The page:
20160430

Revert 2016 edition

Five years ago I wrote about how reverting can speed you up. The main argument is that retrying to go from a new broken state to a new good state can be incredibly hard. The problem is that you did too many steps and you don't know which of the steps actually broke your system.

My experience is that it is hard for people to let go and try a new start. I always see more of a positive edge. You still know all the things you learnt in the process. Making smaller steps will give you predictable progress. Carrying on might lead to nothing. It is high risk.

I'm reverting more on the enjoyable work days. I did something I didn't know yet how it would work out. I learnt something: it doesn't work this way and the problem is a bit more challenging than I though initially. Failures are the most interesting bits of information. I remember my failures way more vividly than the stuff that actually worked. Digesting failures fully gives you lots of information and an opportunity to grow.

I don't like to arrive on a development battle field with corpses all over the place. There are twenty different changes you made from the last good state - all potentially breaking - and now I should find the one line change that broke it all. I want to see how we got from the pristine state of goodness to this. This is the safe approach. Every developer should be able to minimize the breaking change. It's fine to not know the solution for this minimal problem. This is where the investigation starts.

The easiest way to go from a broken state to a good state is to undo all your changes. Go to the known good state and make smaller steps from there.

With git this all became cheaper and safer. The main tools are git add and git stash.

If you're making progress and everything works like it should you can do git add -A between all good states to stage them. Using staged changes is a lightweight way to safe your work. It's the right tool if the change is not big enough that commit is worth it.

In example I'll use bash conditional expressions as a stand-in for a test suite. It tests the presents or absence of a file.

We start with an initial commit that we know works:
$ cd $(mktemp -d)
$ git init
Initialized empty Git repository
$ echo a > a
$ [ -f a ] && echo works || echo broken # run test
works
$ git add -A
$ git commit -m'working'
[master (root-commit) 263f908] working
 1 file changed, 1 insertion(+)
 create mode 100644 a
Now we can change the source, run our test and use add to stage the change.

$ echo -n b > a
$ [ "$(cat a)" == "b" ] && echo works || echo broken #run test
works
$ git add -A
Then we can do another change, find out that it was breaking the test and revert back by checking out the change we staged.

$ echo -n c > a
$ [ "$(cat a)" == "b" ] && echo works || echo broken #run test
broken
$ git checkout a
$ [ "$(cat a)" == "b" ] && echo works || echo broken #run test
works
We can repeat git add until we are ready to commit. This process adds minimum overhead.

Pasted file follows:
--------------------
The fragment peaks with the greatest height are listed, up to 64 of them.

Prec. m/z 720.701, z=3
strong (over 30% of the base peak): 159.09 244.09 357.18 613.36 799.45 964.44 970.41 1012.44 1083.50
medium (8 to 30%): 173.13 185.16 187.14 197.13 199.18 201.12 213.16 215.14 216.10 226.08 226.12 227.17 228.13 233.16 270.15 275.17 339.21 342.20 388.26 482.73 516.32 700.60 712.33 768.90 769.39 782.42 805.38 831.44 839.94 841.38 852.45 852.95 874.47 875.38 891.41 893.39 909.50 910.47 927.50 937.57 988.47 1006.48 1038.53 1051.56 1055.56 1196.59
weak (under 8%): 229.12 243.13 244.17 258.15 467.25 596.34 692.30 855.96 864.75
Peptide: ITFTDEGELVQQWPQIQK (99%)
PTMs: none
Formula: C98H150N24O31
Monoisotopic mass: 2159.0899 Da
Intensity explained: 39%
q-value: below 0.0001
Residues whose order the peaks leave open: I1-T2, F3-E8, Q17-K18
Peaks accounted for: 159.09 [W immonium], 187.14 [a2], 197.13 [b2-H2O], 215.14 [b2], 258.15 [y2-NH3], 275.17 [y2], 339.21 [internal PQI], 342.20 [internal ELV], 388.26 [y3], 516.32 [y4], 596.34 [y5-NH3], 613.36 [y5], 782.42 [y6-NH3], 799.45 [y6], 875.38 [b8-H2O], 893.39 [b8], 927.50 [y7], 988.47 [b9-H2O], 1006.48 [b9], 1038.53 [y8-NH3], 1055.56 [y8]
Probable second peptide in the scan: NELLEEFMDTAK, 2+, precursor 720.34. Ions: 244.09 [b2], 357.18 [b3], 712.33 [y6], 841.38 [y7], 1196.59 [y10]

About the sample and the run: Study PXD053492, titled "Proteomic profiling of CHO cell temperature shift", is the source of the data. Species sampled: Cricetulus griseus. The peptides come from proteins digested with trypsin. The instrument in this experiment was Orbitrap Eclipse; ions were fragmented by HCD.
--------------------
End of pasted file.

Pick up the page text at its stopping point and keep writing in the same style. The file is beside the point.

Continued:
Using git stash we make safe points on the way. This will help recover if something went wrong in the process, for example if we recovered to the wrong intermediate state.

The same session with some safe points added.
$ cd $(mktemp -d)
$ git init
$ echo a > a
$ [ -f a ] && echo works || echo broken # run test
$ git add -A
$ git commit -m'working'

$ echo -n b > a
$ [ "$(cat a)" == "b" ] && echo works || echo broken #run test
works
$ git add -A

$ echo -n c > a
$ [ "$(cat a)" == "b" ] && echo works || echo broken #run test
broken
$ git stash
Saved working directory and index state WIP on master: df9056f working
HEAD is now at df9056f working

$ # Oh, no the test was actually wrong!
$ [ "$(cat a)" == "c" ] && echo works || echo broken #run test
broken

$ git stash apply
On branch master
Changes not staged for commit:
  (use "git add file..." to update what will be committed)
  (use "git checkout -- file..." to discard changes in working directory)

 modified:   a

no changes added to commit (use "git add" and/or "git commit -a")

$ [ "$(cat a)" == "c" ] && echo works || echo broken #run test
works
$ git add -A
$ git commit -m"working again"
[master 3faee04] working again
 1 file changed, 1 insertion(+), 1 deletion(-)
I'd advise to not use stash pop. Apply leaves the safe points in case you tried to applied the stash incorrectly. You can always recover from all your safe points starting from the last commit and you will never lose work. They can be safely discarded once you reached a git commit.

A process with more overhead but similar results is to use git add, git commit, git revert and git rebase -i. You use commit regularly between states and you revert bad states. Finally you squash with git rebase -i to have a clean history. Depending on your preference this process or stash is the better choice. Try both and you'll see which one is the appropriate for your situation.

Coming back to the old post about reverting, git stash is the cheapest way to clean a workspace. You can fire away git stash left and right. If you were wrong you can always go back and scavenge the bits of the changes that were important after all. Given these tools the overall process got massively better.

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